Combine all 5 ingredients and mix well. Pour into greased and floured 9x13 inch pan. Bake at 350 for 30 - 35 mins or until toothpick in center comes out clean. Cool 10 mins and invert on wire rack to cool completely.
3 Tablespoons flour
1 cup milk
½ cup butter softened
½ cup shortening
¾ to 1 cup sugar (I use ¾ cup and it's just perfect)
1 teaspoons vanilla extract
In a small saucepan combine flour & milk until smooth. Bring to a boil, cook & stir 2 mins or until sauce is thickened. Let cool slightly. In mixing bowl, cream the butter, shortening, sugar & vanilla, about 2 minutes. Beat in milk mixture until sugar is dissolved (about 5 minutes).
Split cake into two horizontal layers. Spread filling over the bottom layer, cover with top layer. Refrigerate until cream is firm. Cut into serving size pieces. Store in an air tight container.
Saturday, July 19, 2008
Clam cakes have been consumed in Rhode Island since the turn of the century. Most Rhode Islanders had their first clam cakes at the Rocky Point Chowder House in Warwick, Rhode Island.
Here's a really old post card of the Shore Dinner Hall.
The Chowder House was right outside the Rocky Point Amusement Park and once you finished up with the rides, you either went and ate at the Shore Dinner Hall (a huge banquet house that hosted clambakes and boils and sat 1000 people) or you went to the smaller Chowder House and got clam cakes and chowder, cause the best way to eat a clam cake is to dip it in your chowder. While the amusement park and dinner hall are now gone, the Chowder House is still making clam cakes as they did throughout the 20th century. My Gram made clam cakes too and they were pretty close to the Chowder House ones, but she didn't have the amusement park to go along with them.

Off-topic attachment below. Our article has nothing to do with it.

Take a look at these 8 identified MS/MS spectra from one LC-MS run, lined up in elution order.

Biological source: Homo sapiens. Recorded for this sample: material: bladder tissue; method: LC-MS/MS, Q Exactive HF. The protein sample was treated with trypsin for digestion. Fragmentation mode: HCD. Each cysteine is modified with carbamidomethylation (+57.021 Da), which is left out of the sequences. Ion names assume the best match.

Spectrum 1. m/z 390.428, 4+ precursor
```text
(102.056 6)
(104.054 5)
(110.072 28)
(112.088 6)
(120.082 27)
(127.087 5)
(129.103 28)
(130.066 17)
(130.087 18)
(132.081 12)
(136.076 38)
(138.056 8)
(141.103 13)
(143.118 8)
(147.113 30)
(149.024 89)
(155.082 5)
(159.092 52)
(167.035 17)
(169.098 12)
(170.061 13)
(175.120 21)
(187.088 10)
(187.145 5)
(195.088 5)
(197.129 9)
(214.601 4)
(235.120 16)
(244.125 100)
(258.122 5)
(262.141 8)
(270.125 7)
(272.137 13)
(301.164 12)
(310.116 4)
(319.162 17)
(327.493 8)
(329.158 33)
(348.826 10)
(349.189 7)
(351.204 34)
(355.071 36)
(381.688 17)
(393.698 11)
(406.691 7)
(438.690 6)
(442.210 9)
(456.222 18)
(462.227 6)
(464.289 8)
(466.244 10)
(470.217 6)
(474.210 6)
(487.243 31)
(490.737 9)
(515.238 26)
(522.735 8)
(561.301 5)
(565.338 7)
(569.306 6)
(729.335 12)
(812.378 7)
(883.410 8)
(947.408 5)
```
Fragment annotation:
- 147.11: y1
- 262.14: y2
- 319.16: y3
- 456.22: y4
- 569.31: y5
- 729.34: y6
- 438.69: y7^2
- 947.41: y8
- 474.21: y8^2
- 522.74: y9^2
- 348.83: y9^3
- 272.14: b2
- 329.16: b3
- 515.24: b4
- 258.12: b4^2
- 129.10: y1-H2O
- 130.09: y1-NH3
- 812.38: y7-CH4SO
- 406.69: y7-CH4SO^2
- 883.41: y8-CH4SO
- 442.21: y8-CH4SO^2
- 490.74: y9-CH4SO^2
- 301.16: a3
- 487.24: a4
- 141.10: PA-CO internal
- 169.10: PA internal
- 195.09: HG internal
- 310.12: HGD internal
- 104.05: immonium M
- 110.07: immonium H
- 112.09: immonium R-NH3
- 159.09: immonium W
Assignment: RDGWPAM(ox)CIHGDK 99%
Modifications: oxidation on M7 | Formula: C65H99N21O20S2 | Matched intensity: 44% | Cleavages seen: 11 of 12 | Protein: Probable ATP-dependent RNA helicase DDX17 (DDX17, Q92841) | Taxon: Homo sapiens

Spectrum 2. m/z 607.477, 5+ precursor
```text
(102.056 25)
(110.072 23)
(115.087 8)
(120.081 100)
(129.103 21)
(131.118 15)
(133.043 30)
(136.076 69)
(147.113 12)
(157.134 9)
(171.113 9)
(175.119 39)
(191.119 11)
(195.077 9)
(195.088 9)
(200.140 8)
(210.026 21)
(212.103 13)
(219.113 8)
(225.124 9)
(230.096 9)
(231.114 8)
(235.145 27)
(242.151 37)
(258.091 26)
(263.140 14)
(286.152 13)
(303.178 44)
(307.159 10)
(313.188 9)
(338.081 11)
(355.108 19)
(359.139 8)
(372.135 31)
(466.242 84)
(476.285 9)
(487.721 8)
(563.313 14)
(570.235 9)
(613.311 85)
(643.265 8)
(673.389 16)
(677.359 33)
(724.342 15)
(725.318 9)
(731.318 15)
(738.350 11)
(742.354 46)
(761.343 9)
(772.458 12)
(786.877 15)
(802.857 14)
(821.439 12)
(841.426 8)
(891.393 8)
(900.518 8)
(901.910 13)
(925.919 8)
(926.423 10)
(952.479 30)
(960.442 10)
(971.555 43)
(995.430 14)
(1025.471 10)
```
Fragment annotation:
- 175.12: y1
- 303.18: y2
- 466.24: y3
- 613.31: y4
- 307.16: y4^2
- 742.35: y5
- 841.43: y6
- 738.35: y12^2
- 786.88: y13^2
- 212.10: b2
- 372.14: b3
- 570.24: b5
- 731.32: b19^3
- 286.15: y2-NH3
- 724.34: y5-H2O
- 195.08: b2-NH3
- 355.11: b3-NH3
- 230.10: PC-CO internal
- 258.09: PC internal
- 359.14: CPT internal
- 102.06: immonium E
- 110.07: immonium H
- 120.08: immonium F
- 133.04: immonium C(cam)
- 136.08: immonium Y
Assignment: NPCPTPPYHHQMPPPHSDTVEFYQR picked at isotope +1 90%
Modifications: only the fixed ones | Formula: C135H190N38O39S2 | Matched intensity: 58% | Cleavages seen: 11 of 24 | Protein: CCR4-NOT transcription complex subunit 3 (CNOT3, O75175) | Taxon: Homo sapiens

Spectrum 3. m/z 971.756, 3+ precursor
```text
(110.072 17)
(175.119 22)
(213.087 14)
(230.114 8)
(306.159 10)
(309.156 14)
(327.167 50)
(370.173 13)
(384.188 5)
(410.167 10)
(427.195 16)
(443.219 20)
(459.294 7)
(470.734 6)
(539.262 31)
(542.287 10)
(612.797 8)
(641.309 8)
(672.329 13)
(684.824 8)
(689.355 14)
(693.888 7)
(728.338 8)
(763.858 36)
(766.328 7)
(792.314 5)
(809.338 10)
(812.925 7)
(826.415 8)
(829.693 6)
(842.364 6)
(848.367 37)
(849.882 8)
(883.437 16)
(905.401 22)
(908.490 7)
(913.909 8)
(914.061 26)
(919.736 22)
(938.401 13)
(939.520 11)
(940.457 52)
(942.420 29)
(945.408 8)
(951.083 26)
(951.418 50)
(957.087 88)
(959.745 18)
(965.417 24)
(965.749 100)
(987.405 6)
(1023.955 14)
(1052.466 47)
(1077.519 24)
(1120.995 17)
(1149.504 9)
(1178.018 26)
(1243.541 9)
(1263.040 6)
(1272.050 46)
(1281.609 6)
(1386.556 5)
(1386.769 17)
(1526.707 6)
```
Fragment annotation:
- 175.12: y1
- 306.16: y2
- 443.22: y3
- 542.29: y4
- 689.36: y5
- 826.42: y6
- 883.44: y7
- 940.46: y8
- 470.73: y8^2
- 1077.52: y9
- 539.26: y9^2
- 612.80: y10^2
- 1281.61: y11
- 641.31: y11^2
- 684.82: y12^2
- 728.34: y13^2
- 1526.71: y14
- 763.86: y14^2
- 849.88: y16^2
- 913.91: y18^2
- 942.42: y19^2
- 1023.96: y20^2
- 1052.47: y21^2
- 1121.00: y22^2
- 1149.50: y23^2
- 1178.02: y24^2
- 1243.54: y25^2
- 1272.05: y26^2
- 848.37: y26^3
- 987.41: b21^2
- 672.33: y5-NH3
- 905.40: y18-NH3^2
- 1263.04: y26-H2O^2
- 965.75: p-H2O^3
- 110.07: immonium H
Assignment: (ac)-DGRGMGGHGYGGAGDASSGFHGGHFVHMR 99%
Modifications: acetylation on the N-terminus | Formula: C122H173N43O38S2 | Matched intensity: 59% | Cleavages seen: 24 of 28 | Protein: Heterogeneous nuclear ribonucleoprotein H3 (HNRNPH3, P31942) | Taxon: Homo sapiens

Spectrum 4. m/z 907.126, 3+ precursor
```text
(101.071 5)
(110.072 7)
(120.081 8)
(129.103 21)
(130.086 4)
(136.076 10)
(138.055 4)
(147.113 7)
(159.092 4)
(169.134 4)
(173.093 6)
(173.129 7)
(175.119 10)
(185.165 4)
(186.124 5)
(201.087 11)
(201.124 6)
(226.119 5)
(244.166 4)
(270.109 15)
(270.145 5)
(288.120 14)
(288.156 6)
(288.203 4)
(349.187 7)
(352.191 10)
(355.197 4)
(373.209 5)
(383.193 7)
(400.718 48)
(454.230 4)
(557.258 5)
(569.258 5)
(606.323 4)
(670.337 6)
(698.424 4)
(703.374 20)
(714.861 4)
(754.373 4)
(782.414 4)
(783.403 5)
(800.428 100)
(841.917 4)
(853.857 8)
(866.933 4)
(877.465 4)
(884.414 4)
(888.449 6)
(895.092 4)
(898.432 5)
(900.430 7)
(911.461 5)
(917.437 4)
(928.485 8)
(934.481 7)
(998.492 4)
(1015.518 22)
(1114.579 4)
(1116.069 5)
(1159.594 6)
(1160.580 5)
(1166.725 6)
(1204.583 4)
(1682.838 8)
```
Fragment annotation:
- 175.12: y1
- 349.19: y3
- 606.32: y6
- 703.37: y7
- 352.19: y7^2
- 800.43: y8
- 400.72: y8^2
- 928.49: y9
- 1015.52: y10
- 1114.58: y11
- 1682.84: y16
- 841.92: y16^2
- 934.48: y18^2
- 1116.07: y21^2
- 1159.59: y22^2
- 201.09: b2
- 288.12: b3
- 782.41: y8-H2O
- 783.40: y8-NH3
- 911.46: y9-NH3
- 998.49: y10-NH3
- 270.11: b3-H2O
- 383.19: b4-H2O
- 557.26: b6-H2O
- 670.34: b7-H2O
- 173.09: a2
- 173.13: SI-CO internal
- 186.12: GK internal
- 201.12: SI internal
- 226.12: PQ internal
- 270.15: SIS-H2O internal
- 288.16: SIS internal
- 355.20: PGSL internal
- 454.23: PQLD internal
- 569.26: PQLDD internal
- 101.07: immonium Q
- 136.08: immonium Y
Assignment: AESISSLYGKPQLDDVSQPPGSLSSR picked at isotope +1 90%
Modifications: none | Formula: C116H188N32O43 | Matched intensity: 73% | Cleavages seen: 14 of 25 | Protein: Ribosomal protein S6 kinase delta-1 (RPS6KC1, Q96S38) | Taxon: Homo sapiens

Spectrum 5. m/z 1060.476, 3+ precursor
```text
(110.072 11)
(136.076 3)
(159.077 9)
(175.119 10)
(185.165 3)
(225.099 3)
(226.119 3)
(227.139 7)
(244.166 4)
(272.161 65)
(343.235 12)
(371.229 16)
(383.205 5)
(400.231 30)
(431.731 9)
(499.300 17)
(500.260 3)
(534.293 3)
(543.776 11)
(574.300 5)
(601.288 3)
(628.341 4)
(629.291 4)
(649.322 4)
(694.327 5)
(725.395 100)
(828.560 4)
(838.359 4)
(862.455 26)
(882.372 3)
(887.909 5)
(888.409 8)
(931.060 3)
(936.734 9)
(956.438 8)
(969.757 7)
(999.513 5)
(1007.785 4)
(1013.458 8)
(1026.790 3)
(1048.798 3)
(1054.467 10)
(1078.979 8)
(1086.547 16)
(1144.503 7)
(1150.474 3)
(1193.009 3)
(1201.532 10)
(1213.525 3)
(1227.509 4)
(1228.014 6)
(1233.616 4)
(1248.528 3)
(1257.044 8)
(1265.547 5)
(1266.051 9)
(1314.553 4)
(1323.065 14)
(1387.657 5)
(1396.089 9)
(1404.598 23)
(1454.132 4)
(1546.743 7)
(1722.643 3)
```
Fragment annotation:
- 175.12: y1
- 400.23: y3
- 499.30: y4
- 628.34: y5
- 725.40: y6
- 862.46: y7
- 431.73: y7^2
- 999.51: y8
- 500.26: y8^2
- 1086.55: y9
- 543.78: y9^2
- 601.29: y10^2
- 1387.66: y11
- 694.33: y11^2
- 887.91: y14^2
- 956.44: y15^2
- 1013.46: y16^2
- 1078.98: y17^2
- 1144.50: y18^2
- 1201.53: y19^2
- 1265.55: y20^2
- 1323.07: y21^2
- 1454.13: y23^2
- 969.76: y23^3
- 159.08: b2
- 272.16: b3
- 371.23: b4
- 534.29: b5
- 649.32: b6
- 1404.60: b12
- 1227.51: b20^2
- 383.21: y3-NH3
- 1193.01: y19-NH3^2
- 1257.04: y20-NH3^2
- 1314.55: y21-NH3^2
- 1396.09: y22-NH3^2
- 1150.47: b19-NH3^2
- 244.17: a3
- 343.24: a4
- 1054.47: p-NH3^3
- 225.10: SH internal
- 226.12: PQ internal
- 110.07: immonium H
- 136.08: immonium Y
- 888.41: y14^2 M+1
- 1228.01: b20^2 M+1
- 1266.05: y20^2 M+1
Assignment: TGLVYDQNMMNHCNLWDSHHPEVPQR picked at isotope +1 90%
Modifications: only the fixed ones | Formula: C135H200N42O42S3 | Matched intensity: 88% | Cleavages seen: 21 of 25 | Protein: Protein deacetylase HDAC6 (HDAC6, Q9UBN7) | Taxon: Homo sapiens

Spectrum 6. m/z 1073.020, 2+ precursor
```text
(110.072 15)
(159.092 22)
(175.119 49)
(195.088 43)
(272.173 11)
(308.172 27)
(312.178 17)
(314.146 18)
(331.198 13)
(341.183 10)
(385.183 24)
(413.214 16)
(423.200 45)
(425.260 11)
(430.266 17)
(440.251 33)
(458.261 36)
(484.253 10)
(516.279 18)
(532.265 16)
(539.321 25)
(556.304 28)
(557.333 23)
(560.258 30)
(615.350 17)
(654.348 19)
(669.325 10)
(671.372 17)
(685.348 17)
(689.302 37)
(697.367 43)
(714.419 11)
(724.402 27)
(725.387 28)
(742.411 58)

You really have to have the clam cake mix to make these. I'm telling you it's worth your while to get some. If you really want to make them, you can get the mix right from Drum Rock here. I know they sound disgusting but they are scrumptious. After John took his first bite of one, he was hooked. You will be too.
I have to show you my favorite plant of this season (well technically it's an herb, but it's really not edible, so I'm calling it a plant). My Ornamental Oregano. Just look at it, isn't it pretty?
When I walked into the nursery last month I was immediately drawn to this plant. There was a large plant in the middle of the greenhouse and it dragged me in from 10 feet away. Those chartreuse leaves, the pinkish tinges on the petals, the delicate way it arches and bends, like dozens of little bells on a vine. I love this plant. I love watching it change, and grow. I love the way the light catches each leaf, the dark green veins, the tiny purple trumpeted flowers it produces.
Stuffies are everywhere in Rhode Island. You can find them at the local VFW halls, backyard cookouts, local clambakes and, of course, just about every restaurant in the area. There are probably as many recipes for stuffies as they are clams in the ocean. They are all similar, and most contain the same basic ingredients. The difference comes in the amount of other ingredients that embellish the bread and quahog. My Gram always made awesome stuffies. I can remember sitting at her kitchen table, cutting up dozens and dozens of quahogs with the kitchen shears. I wish I had written her recipe down. Lost forever.